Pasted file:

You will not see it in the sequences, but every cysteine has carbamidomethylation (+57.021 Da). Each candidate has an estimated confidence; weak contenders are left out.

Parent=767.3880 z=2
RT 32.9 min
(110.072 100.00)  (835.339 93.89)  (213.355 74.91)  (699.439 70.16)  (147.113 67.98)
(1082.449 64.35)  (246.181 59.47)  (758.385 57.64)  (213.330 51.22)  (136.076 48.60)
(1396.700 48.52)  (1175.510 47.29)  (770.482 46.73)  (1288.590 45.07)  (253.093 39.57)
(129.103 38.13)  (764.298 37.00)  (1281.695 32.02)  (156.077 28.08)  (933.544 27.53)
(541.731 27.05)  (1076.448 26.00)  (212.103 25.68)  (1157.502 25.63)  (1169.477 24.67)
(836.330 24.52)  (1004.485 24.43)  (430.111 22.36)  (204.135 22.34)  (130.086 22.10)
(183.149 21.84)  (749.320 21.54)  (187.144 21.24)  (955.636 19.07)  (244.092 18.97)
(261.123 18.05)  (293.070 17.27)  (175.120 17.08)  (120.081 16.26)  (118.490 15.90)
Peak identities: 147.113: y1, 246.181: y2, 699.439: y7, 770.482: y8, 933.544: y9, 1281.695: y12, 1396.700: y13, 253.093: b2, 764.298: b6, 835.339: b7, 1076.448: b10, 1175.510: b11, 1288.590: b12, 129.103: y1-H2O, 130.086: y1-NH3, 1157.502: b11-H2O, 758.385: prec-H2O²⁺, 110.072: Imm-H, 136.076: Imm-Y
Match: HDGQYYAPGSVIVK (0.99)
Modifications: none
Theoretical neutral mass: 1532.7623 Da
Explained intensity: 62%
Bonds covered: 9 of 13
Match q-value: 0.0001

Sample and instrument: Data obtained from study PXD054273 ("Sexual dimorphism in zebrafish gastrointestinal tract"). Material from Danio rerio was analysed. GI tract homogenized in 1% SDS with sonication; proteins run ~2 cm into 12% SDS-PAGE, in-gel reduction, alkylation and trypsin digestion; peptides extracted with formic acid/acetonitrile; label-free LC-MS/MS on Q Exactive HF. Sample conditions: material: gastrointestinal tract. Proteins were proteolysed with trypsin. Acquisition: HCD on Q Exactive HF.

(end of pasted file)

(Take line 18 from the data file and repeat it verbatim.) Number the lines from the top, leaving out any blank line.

Match q-value: 0.0001